How Do You Hear New Music?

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One week ago Digital Music News published an article about how people hear new music that contained seemingly contradictory results. One report by Nielsen showed that 48% of the U.S. population discovered music via the radio, with You Tube delivering new music to only 7% of the population. So much for "new media" capturing the hearts and minds of the people.

But a second study, focused on teenagers, revealed very different listening and discovery habits. In this survey 64% of teens said they typically listen to music via You Tube (and the implication is they also discover new music via You Tube.)

My take is that different generations have developed very different listening habits. Younger listeners are far more apt to turn to You Tube because they are more likely to have integrated wireless or Internet entertainment as their primary media experience. Older listeners aren't as habitually connected and are more likely to listen a terrestrial radio broadcast than an Internet feed.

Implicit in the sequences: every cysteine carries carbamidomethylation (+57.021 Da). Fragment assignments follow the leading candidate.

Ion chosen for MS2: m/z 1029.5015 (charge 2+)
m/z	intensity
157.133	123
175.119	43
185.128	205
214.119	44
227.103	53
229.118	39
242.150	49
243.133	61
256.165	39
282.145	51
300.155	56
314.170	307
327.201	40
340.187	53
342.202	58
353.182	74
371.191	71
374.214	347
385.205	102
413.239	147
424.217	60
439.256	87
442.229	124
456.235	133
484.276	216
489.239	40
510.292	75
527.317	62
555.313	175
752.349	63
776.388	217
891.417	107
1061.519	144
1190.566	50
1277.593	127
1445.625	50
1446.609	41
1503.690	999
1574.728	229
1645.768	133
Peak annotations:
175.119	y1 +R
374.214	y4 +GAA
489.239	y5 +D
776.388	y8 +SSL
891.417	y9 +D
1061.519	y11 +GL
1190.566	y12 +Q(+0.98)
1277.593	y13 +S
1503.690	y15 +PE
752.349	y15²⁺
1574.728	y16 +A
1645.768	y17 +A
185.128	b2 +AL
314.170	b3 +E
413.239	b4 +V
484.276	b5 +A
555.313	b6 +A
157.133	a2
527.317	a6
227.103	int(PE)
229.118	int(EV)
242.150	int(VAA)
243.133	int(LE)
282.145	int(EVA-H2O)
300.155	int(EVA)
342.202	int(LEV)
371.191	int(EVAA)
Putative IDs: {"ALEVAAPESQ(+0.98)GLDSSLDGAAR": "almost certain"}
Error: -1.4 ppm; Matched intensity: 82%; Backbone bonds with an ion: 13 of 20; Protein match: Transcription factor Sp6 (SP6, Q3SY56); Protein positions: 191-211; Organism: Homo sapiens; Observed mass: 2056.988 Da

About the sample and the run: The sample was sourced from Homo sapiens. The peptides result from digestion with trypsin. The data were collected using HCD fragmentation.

Since I'm also a music reviewer, I discover much of my new music from CDs that show up, unannounced, via the mail. My second-best source for new music is festivals and live concerts. Recently I heard the band Joy Kills Sorrow via a live feed of the Telluride Festival - I immediately bought both their albums via Amazon before the halfway point in their set. My Rhapsody subscription "stations" also deliver some new music via its affinity algorithms. Finally, word-of-mouth at jams and other musical events often leads me to new music.

Radio, especially terrestrial radio, plays very little part in my quest for new music, but obviously it's still a big part of many older Americans media intake.

So, my question early this morning is simple, "How do you discover new music? And what's your most recent discovery?"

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